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Ayers v. Vestberg

United States District Court, D. Maryland, Southern Division

November 15, 2019

ANNE L. AYERS, Plaintiff,


          Paul W. Grimm United States District Judge.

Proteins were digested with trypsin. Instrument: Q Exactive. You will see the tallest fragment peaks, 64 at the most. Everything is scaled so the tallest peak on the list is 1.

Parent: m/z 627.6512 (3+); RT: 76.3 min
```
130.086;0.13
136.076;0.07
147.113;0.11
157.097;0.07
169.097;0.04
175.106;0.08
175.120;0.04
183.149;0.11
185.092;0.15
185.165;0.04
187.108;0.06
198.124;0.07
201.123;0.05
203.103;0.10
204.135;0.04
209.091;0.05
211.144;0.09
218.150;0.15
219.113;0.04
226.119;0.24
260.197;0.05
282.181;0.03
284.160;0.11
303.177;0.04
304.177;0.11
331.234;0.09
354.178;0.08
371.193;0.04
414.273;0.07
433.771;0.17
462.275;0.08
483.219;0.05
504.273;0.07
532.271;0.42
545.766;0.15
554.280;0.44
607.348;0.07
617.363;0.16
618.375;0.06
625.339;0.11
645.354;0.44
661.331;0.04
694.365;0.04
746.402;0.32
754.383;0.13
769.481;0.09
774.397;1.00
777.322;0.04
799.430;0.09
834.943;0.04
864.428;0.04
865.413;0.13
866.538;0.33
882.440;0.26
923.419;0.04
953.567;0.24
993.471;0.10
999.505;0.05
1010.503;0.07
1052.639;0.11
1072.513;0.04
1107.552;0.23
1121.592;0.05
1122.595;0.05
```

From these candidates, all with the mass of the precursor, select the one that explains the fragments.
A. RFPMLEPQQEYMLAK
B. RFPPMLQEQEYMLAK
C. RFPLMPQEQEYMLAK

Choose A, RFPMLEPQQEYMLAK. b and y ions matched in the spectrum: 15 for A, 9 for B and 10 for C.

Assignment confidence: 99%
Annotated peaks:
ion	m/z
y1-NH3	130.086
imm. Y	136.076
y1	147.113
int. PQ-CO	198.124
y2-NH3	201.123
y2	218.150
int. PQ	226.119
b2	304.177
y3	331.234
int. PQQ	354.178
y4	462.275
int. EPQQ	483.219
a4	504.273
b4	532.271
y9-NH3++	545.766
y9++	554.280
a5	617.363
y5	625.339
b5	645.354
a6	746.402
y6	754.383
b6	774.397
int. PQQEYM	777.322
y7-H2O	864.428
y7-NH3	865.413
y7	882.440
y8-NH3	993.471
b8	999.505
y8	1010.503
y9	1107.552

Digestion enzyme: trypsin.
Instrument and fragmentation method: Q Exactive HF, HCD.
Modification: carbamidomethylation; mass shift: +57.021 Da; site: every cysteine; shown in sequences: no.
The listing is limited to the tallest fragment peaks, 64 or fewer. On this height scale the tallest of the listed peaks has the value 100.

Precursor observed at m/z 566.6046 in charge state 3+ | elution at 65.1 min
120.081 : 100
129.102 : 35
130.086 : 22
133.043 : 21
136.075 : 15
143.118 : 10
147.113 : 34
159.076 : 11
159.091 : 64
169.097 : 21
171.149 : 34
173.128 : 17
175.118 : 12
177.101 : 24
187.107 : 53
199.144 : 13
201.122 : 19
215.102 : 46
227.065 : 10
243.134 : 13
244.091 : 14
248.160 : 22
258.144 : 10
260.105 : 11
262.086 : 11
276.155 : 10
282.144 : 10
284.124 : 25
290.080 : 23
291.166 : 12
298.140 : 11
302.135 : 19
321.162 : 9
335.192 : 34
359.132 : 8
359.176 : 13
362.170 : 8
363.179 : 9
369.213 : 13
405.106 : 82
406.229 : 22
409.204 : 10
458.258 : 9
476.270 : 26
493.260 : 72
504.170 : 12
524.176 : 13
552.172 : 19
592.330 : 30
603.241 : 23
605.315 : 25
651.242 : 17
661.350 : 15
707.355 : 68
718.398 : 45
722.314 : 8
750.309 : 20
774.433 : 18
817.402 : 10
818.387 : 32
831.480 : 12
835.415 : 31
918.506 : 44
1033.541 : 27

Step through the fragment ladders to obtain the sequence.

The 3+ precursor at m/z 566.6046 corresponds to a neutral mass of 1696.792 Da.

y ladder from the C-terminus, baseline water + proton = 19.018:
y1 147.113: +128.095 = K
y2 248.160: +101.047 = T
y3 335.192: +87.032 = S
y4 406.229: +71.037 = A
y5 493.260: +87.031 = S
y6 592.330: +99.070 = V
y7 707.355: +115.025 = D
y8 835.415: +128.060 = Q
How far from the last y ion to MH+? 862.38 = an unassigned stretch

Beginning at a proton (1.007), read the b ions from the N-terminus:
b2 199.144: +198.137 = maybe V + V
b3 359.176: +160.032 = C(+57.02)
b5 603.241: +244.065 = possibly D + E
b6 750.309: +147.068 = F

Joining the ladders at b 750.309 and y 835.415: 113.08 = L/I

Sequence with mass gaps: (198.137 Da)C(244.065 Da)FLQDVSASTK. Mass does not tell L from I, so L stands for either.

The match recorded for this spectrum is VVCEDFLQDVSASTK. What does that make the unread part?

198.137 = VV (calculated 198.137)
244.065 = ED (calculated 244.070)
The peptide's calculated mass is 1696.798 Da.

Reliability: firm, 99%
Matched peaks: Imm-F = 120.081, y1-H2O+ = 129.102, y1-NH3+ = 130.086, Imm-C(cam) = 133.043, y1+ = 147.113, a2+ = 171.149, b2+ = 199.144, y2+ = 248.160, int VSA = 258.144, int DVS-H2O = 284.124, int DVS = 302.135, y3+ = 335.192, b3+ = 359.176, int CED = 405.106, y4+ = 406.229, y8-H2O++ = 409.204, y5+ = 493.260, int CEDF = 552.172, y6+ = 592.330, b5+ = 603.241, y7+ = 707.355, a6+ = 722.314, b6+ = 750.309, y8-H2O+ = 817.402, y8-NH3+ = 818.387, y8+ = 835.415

Plaintiff Anne Ayers, an elderly handicapped woman proceeding pro se, filed suit against Defendant Hans Vestberg, as CEO of Verizon Communications, Inc., alleging that Verizon has blocked caller identification information on her home land-line, violating her rights under the Federal Medical Privacy Act, the Americans with Disabilities Act, and Federal Communications Commission (FCC) rules and regulations. Am. Compl. at 2, ECF No. 9. Plaintiff seems to be upset by telemarketers and robocalls, which she alleges that she cannot accurately identify and avoid because of Verizon's failure to display caller identification information at the time of the call and further failure to provide her with telephone numbers upon her subsequent request. Am. Compl. at 2-3. Plaintiff asserts that calls from these unidentifiable sources are “unsolicited, unwanted, and invasions of her medical privacy rights.” Am. Compl. at 2. Plaintiff further alleges that Verizon has discriminated against her based on her age, sex, and handicap, because “[w]hat Verizon enabled to be done to her would never have been done to a younger, non-handicapped man.” Am. Compl. at 3.